image by Damian Peach
We see the craters, but mostly have no idea of the projectiles whose impact made them. Last week at the Division of Planetary Science meeting in Orlando, Bill Bottke identified the likely asteroidal fragments that formed Tycho on the Moon and Chicxulub on the Earth. Bottke started by looking for a reason for the documented higher rate of impact cratering on the Earth over the last 100 million years (my). He figured that a major collision in the asteroid belt could have spawned fragments that ultimately entered the inner solar system and collided with terrestrial planets. A common result of a collision is creation of a family of asteroids that have similar compositions and orbital elements. If the elements are very similar, mathematical models allow estimating the age of breakup. Bottke suggests that the Baptistina asteroid family formed by collision 160 +/- 20 my ago, and that slow dynamical processes evolved one fragment into an orbit that smashed it into the Moon 109 my ago, forming Tycho, and another fragment hit Earth 65 my ago, creating Chicxulub, whose formation led to the demise of the dinosaurs and many other species. The Baptistina family parent is estimated to have had a carbonaceous chondrite body about 160 km in diameter. Someday when we sample Tycho’s impact melts, seen here on the crater’s floor, we may be able to find trace amounts of the projectile’s material and confirm if it was a carbonaceous chondrite.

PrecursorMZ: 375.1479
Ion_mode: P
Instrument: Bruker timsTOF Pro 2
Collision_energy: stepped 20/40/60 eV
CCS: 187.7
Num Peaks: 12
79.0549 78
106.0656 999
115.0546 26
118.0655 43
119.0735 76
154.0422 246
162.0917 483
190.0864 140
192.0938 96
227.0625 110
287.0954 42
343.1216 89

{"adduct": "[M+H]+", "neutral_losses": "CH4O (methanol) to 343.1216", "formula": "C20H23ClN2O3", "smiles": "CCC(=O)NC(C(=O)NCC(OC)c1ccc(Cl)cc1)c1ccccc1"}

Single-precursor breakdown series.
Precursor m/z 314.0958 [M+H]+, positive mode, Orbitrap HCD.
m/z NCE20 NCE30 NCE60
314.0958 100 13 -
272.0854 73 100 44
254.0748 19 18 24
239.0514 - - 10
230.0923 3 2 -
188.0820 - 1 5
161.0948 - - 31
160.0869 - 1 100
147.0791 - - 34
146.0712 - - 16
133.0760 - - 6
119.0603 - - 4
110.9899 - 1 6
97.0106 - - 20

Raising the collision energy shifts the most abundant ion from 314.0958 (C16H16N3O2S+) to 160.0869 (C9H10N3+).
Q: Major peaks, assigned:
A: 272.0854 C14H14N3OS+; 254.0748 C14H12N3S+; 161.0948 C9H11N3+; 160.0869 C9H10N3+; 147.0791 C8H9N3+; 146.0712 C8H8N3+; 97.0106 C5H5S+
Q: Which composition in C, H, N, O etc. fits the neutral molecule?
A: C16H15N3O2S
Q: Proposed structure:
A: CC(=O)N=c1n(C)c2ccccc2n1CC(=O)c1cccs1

2006/04/20. C14 @ F41. LU075M
Rükl chart 64
Yesterday's LPOD: 6 Degrees of Separation
Tomorrow's LPOD: North of the Pole